The practice of chhaupadi (expelling women from their homes, often to cattle sheds, during menstruation and sometimes following childbirth) continued to be a serious problem. The practice puts women and their breast-feeding babies at risk of exposure to extreme elements and predators. The Nepal Multi-Index Survey 2010 reported that, while 19 percent of women between the ages of 15 and 49 nationwide practiced chhaupadi, the problem was particularly acute in the hilly regions of mid- and far-west Nepal, where approximately 50 percent did so. Women in Kathmandu also reported being forced to practice a less extreme form of chhaupadi and generally were not allowed in the kitchen or where any religious rituals were being practiced.
Sexual Harassment: The law contains a provision against sexual harassment, with a maximum penalty of one year in prison and a fine of 10,000 rupees ($100). Sexual harassment was a problem and government enforcement was weak. Lack of awareness about what constitutes sexual harassment led victims not to report many incidents.
Reproductive Rights: Couples and individuals generally could decide freely the number, spacing, and timing of their children and were not subject to discrimination, coercion, or violence regarding these choices. Contraception was available to both men and women. According to the 2011 Nepal Demographic Health Survey, 43 percent of married women used a modern contraceptive method, while 27 percent of married women had an unmet need for family planning.
From 2006 to 2011, 58 percent of mothers received prenatal care from a doctor, nurse, or midwife; 26 percent received care from trained health workers, such as a health assistant, auxiliary health worker, or village health worker; and 15 percent received no prenatal care. The country reduced its maternal mortality rate from 539 per 100,000 births in 1996 to 281 per 100,000 births in 2010. Factors contributing to this reduction included a significant decline in the fertility rate, an increase in skilled birth attendance and coverage of antenatal care, and a reduction in anemia among pregnant women. With more than 75 percent of the national health budget directed towards maternal and child care, the Ministry of Health endeavored to decrease maternal mortality by providing financial assistance to women seeking skilled delivery care in a health facility and to family planning services. Even so, skilled birth attendants assisted in only 36 percent of deliveries, according to the health survey, which also reported that 43 percent of women had a postnatal checkup in the first two days after birth.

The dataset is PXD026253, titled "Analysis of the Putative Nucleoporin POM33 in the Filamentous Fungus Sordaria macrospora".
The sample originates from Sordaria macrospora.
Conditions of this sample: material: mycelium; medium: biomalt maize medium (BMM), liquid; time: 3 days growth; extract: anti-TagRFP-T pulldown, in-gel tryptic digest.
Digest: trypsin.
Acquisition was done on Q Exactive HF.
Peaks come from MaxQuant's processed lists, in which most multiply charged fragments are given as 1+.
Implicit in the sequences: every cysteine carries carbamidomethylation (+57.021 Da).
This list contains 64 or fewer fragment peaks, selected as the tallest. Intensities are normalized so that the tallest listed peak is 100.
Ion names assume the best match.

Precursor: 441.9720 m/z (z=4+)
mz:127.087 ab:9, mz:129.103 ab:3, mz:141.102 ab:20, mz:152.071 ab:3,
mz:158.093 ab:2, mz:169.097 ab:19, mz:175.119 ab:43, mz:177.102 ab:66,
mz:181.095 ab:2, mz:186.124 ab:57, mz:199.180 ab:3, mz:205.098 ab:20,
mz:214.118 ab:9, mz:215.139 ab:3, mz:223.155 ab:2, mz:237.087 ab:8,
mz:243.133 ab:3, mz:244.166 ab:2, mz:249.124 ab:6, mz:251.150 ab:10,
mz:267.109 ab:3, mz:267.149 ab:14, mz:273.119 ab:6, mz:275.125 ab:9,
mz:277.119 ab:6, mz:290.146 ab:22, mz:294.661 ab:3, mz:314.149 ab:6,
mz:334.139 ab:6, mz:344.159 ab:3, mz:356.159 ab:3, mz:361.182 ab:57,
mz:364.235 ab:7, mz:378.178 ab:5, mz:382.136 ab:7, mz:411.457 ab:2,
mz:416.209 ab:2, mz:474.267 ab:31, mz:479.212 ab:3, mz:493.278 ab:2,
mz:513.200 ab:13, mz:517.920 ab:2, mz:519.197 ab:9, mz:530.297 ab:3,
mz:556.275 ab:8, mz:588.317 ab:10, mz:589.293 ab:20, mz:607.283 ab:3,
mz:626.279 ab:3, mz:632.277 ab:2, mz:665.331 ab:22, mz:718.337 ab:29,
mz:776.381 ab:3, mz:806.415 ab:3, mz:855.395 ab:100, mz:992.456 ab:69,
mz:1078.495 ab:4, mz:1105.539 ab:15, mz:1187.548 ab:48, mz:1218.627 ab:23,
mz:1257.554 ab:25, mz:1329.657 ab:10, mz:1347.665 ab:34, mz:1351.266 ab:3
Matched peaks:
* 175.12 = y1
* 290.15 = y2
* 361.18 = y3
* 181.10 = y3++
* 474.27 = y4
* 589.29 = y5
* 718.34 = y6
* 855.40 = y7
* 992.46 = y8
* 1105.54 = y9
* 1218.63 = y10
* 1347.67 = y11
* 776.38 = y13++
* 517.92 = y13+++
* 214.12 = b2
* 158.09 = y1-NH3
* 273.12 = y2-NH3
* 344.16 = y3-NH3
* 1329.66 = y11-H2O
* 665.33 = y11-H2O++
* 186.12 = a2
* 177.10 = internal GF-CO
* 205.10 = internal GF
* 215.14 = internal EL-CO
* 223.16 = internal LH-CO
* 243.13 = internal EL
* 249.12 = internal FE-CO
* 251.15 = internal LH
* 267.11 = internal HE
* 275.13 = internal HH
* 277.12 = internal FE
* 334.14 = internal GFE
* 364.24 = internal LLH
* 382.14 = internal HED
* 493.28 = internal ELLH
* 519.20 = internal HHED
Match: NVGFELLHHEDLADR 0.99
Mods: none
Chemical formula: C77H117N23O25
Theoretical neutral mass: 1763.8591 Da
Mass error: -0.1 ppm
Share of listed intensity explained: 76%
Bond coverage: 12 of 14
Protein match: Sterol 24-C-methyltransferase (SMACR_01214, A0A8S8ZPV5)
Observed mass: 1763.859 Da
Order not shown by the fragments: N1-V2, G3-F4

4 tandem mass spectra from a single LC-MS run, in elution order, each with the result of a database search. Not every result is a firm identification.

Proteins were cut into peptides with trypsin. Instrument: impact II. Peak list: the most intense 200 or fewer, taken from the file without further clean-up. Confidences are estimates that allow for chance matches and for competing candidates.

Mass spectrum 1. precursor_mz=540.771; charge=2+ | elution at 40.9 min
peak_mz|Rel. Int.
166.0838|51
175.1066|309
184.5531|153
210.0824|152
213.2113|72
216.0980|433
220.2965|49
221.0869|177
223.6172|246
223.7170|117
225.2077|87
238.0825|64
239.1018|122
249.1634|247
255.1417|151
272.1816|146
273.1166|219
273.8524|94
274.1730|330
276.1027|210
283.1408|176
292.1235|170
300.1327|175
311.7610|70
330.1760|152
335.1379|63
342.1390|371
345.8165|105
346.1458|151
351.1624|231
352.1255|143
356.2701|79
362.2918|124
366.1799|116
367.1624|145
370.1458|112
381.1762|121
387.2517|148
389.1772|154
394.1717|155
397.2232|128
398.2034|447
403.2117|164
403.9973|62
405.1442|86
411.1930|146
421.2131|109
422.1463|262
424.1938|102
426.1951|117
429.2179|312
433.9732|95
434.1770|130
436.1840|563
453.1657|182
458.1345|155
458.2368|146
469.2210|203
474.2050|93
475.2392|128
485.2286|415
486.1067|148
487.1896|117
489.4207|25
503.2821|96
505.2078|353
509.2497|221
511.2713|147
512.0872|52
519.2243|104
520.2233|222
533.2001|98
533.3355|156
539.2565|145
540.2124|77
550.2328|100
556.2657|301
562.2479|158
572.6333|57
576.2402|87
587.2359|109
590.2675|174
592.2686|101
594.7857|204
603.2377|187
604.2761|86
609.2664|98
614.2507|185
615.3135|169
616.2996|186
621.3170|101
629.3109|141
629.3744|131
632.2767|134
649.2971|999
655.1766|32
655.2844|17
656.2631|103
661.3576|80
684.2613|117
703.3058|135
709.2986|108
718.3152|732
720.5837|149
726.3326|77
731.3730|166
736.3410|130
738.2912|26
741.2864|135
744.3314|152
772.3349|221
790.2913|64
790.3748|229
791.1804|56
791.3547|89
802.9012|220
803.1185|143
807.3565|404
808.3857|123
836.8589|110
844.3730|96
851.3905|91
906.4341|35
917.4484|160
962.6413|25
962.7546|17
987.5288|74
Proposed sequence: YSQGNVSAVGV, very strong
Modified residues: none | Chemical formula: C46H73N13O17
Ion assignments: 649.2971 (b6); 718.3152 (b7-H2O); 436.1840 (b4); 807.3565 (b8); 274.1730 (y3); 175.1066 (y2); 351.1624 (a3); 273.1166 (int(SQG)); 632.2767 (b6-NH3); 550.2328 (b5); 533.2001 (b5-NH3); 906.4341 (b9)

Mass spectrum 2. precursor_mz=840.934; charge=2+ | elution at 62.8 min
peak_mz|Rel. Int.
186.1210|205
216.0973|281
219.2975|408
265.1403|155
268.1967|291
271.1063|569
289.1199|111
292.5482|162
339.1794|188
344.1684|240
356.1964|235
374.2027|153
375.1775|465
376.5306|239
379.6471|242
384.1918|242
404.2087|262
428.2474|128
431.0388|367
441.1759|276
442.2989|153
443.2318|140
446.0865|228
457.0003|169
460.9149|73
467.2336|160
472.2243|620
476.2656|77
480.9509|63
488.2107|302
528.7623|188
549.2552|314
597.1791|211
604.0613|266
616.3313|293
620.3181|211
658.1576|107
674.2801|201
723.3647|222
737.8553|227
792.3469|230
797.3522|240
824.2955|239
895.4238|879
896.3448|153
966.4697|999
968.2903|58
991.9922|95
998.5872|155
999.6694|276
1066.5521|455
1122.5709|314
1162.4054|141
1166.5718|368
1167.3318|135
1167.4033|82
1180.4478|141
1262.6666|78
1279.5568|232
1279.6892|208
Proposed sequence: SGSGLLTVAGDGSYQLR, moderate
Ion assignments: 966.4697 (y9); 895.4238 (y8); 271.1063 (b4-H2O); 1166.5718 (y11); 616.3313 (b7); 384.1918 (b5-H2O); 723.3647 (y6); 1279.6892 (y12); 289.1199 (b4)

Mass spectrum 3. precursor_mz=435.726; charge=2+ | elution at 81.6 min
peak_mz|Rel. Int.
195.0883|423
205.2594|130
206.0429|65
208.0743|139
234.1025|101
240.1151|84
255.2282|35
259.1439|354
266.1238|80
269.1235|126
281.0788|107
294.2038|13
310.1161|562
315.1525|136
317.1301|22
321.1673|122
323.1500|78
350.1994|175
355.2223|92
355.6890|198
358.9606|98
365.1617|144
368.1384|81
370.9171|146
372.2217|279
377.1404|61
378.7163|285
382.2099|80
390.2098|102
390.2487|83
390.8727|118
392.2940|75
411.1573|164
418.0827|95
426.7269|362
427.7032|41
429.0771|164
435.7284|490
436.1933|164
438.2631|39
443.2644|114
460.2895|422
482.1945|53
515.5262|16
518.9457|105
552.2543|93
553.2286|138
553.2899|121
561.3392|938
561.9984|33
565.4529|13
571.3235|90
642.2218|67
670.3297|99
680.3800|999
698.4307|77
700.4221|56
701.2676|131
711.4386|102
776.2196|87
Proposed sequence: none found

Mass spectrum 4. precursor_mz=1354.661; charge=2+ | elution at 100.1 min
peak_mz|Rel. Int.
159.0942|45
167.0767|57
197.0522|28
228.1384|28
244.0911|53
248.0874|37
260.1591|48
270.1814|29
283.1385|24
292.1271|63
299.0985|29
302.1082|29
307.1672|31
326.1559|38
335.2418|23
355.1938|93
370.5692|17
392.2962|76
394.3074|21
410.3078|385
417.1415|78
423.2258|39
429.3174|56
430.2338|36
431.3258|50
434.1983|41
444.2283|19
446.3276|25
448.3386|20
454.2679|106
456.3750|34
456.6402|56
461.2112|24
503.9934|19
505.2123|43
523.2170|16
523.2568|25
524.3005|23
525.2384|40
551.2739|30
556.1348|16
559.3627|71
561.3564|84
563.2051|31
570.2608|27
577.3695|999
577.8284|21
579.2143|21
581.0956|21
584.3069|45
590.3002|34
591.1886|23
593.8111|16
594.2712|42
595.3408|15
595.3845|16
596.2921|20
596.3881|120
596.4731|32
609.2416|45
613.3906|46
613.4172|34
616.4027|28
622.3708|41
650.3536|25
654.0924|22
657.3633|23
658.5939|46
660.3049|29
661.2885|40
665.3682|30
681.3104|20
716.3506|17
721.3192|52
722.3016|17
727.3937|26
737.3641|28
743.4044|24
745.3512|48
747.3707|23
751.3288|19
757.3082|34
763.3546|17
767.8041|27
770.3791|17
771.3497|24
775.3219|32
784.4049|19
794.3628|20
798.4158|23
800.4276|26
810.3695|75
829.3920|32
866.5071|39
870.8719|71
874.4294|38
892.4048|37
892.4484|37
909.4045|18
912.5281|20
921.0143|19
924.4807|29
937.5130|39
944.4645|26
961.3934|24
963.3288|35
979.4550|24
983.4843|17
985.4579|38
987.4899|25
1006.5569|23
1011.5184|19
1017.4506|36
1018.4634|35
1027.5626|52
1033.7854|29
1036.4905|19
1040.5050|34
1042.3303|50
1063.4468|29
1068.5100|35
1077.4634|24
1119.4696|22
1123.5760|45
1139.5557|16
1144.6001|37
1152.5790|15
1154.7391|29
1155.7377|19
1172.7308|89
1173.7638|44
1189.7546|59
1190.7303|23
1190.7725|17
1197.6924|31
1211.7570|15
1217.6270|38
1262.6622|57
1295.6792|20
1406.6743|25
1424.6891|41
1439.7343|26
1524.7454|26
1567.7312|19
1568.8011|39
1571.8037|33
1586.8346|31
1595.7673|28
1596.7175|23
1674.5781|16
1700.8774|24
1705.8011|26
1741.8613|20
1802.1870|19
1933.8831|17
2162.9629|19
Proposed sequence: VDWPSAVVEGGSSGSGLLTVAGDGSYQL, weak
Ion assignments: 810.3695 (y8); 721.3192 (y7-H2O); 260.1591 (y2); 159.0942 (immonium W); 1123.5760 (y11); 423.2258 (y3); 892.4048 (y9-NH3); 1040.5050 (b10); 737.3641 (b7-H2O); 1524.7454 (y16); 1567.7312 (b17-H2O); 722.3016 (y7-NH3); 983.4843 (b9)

Discrimination: Although the law provides protections for women, including equal pay for equal work, the government did not implement those provisions, including in many state industries.
Women faced systemic discrimination, particularly in rural areas where religious and cultural traditions, lack of education, and ignorance of the law remained severe impediments to the exercise of basic rights, such as the right to vote or to hold property in a woman’s name. The law grants women equal shares of their parents’ inheritance and the right to keep their property after marriage, but many women were not aware of their rights, and others were afraid to challenge existing practice.
While citizenship is automatically conferred through either Nepali parent (see Children, below), government officials often refused to grant citizenship documents based on the mother’s citizenship if a father’s identity was unknown or if he was a foreign national.
Despite the 2006 Gender Equality Act, discriminatory provisions remain in the law and in more than 60 other laws. For example, the law on property rights favors men in land tenancy and the division of family property. The law encourages bigamy by allowing men to remarry without divorcing if the first wife becomes incapacitated or infertile.
In an attempt to protect women from trafficking and abuse, the government maintained a prohibition on women under the age of 30 traveling to the Persian Gulf region for domestic employment. According to Human Rights Watch, the regulation does not prevent trafficking or abuse but forces women to seek irregular channels to the Gulf region, putting them at greater risk of exploitation. Antitrafficking NGOs have reported that this is now the case, but no reliable data existed. Some NGOs also viewed the regulation as discriminatory because young men were not similarly prohibited from traveling to the Gulf region.